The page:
May 15

How online finance companies can be GDPR compliant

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With GDPR coming into effect in May 2018, the General Data Protection Regulation is set to have profound implications on the way companies in the EU use online data. In particular, this will impact the number of online companies and comparison websites that offer loans, finance and insurance and how they use customer information. Below, we explain some of the main things that your online finance site can do to be GDPR compliant.


Tick Box

If you are asking for customer details, whether through a contact form or application, there needs to be a clear tick box at the end. The box must not be ticked already, as the user must manually opt-in.

Your intentions with the customer need to be clear, whether this is receiving future marketing information, a call back or will receive an email with the next step of the loan or insurance application. There should also be a clear link to the privacy policy or terms and conditions (sometimes both) as part of the sign up.

Ultimately, it needs to be clear to the user what you are going to do with their information. A visitor on your website should not simply fill in their details and be unsure of the next step, they should have clear information on what to expect.


Privacy Policy

Whilst it has always been common knowledge to include a privacy policy on the footer of every page of your website, especially for FCA purposes, this is now compulsory for all sites operating in the EU too.

Whether you are a direct lender, insurer or comparison service, the privacy policy should be tightened up to give a clear explanation of what you are going to be doing with the customer’s data. This includes what will happen once they complete an application and how and where their information is stored.

A new GDPR law means that customers have the right for their data to be totally removed from a company’s database, whereby previously the FCA encouraged you to still keep a record of the customer. Therefore, your privacy policy should clearly state this and also give customers the contact information should they want their details removed.


Email Marketing

Prior to the GDPR launch date, website owners of all industries including schools and hospitals, were required to send an email to their database and ask if customers would like to continue receiving their email newsletters. No response to this email would mean that you are automatically unsubscribed which has been welcomed by most email users, but has resulted in a huge loss of database for a lot of companies.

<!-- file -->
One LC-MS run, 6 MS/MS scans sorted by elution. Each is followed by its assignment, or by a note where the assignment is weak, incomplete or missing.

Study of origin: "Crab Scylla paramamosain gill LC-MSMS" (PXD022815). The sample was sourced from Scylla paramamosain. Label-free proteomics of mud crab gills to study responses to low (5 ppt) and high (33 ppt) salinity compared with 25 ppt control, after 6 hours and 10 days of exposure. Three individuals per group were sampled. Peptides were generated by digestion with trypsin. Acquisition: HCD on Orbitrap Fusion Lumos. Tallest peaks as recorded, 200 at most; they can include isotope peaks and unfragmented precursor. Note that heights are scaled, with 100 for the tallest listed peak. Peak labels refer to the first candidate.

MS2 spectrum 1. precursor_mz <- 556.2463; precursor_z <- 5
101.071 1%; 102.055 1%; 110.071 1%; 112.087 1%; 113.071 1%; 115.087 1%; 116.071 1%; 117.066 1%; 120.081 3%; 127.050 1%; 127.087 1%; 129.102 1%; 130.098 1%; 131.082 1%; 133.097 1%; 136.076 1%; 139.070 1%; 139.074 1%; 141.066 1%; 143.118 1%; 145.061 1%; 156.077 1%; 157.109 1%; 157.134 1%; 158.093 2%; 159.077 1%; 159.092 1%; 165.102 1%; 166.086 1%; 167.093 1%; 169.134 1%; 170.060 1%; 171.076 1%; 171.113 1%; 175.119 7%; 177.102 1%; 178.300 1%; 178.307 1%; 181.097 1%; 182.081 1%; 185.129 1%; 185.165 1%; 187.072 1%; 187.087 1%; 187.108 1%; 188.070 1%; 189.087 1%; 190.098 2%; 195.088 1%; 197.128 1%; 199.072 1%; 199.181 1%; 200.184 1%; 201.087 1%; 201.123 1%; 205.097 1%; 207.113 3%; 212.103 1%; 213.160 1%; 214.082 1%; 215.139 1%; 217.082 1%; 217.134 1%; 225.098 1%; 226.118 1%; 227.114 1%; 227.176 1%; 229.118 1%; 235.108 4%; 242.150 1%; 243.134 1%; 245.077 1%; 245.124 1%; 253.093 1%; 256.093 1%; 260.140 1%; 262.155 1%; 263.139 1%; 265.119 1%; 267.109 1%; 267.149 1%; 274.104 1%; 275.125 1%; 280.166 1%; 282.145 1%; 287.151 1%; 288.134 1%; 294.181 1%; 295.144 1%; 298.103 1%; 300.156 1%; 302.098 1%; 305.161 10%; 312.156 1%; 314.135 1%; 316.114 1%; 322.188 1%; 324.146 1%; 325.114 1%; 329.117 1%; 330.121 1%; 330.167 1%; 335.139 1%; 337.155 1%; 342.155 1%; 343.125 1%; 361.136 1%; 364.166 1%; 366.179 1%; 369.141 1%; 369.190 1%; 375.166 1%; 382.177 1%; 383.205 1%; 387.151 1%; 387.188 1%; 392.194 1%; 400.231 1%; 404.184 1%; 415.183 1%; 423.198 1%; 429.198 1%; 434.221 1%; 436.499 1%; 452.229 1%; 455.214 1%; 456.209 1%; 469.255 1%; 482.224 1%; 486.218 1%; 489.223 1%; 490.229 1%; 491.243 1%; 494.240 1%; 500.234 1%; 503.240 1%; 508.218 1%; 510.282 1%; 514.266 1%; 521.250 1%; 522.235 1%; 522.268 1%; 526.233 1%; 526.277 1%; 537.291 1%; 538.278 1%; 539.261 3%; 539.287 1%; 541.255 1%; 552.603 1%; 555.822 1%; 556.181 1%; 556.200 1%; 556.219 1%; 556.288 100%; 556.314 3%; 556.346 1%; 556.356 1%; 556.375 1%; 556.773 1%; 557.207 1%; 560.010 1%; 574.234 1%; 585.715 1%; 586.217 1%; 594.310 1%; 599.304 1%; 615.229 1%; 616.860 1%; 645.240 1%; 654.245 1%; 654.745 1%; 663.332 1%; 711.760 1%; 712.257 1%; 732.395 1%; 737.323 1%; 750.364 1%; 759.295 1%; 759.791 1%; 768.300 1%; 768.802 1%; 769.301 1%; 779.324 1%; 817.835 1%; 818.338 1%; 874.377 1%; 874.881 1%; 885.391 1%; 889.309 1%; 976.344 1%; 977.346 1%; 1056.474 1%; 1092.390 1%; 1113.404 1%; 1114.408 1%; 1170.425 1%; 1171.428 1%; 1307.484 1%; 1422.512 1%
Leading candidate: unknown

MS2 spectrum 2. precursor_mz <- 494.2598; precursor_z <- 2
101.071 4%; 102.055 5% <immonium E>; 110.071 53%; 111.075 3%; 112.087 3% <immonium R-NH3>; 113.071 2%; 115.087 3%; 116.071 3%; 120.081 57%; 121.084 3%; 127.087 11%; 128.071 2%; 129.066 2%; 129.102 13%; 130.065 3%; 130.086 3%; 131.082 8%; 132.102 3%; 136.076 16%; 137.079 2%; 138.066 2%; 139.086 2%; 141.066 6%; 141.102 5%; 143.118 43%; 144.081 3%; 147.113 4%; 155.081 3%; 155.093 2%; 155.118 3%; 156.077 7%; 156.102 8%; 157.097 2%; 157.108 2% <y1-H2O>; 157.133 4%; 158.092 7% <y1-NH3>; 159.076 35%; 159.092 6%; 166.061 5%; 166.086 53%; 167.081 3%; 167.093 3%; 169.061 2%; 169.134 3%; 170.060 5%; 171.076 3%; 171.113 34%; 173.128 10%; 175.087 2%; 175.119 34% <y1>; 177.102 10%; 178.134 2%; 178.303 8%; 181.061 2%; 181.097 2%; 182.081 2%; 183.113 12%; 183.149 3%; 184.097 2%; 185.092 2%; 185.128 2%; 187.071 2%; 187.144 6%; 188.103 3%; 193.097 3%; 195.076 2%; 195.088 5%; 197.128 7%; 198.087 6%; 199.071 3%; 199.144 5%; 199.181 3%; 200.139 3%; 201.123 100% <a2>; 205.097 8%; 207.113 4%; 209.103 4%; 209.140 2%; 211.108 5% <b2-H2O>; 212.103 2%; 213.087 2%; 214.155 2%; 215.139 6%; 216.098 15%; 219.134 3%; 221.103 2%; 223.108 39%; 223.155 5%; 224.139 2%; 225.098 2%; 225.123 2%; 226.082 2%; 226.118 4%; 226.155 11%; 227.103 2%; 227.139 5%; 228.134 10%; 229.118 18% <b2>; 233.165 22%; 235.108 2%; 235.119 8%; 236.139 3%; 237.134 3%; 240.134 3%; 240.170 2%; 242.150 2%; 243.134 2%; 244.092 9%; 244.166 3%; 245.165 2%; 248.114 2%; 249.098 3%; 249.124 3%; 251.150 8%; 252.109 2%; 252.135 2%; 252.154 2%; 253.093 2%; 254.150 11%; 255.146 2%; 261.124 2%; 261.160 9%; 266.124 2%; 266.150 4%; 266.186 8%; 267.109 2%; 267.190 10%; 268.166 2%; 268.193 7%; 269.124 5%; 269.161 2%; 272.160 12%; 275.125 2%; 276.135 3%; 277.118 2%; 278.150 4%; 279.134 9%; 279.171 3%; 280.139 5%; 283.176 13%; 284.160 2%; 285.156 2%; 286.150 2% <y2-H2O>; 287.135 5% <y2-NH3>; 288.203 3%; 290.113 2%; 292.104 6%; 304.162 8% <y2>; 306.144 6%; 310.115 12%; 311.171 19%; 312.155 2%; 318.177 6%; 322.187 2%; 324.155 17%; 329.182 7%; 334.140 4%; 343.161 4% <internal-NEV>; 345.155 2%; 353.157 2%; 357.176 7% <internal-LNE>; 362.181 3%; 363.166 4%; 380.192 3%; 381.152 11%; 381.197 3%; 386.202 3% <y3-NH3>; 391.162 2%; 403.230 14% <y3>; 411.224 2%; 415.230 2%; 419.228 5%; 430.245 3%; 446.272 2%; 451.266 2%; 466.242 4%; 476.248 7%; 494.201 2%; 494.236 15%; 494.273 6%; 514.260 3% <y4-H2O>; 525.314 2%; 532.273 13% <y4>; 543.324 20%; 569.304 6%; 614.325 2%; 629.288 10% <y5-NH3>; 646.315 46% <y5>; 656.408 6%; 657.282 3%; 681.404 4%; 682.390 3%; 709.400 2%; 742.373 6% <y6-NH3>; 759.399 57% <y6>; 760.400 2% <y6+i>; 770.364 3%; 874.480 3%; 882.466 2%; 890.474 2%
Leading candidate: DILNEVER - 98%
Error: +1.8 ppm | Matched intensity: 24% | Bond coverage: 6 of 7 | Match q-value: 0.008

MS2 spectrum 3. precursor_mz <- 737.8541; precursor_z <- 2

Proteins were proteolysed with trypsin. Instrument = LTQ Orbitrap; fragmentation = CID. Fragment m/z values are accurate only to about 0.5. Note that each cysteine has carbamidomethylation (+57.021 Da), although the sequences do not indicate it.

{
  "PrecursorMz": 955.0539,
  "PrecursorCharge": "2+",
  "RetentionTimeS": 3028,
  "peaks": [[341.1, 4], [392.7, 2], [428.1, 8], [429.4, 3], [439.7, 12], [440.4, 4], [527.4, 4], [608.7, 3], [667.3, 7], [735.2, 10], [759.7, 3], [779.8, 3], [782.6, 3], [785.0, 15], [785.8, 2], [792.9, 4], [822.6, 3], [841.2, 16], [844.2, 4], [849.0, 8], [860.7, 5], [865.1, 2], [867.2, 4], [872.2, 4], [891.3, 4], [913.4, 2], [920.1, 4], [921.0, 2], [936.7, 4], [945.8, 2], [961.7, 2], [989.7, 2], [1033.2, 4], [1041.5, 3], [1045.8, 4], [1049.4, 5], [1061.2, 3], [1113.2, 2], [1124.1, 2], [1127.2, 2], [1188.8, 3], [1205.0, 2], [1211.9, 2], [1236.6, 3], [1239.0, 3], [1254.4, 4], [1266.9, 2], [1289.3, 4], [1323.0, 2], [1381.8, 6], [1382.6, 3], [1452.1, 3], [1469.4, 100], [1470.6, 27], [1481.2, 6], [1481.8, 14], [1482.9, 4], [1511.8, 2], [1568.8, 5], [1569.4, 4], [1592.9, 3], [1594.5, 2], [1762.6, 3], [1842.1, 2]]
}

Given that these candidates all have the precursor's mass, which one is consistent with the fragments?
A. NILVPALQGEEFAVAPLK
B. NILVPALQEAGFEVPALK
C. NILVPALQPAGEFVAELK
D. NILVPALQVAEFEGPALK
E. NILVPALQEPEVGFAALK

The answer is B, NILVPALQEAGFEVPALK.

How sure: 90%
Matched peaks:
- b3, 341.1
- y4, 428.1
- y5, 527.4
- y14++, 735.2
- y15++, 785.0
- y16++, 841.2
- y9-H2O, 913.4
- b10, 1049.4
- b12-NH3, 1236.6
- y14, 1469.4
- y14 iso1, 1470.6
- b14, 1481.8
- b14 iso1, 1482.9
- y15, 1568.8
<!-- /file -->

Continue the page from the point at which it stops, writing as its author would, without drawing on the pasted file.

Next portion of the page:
Moving forward, all websites, including loan and insurance providers must have a clear opt-in for email marketing purposes and only send out newsletters to those that have opted-in. Whilst marketing to customers that hadn’t necessarily approved their details might have previously been overlooked, the GDPR now strongly enforces this or prosecutors can be fined.


Storing of Data

The EU reforms insists that all data held by finance companies should be held on servers in the EU. In addition, all data must be held in a secure environment and this can be reinforced through the purchasing of secure servers and adding an https protocol on the company website.


Capture Forms vs Comparison Tables

For online lead generators and broker sites, the role of capture forms runs increased risks with being GDPR complaint. A capture form is typically used to request a call-back or personal quote. To be GDPR compliant, there must be a clear tick box and the customer should have a clear understanding of what to expect once they fill in their details. A strong thank you page can reinforce what you are doing i.e ‘your enquiry will be now redirected to **this company**’ or ‘thank you for your details, you will not receive a phone call from our team.’

Using comparison tables is a very simple way to be GDPR complaint because you are not taking in any data. This is the method of several websites such as, and All The Lenders who offer a clear table of payday loans. It follows the GDPR philosophy because the website is not taking in any data and the customer knows exactly where they are going to. Once the customer has clicked on the lender or insurer of their choice, it is down to the provider to fulfil all the requirements above to be a GDPR champion.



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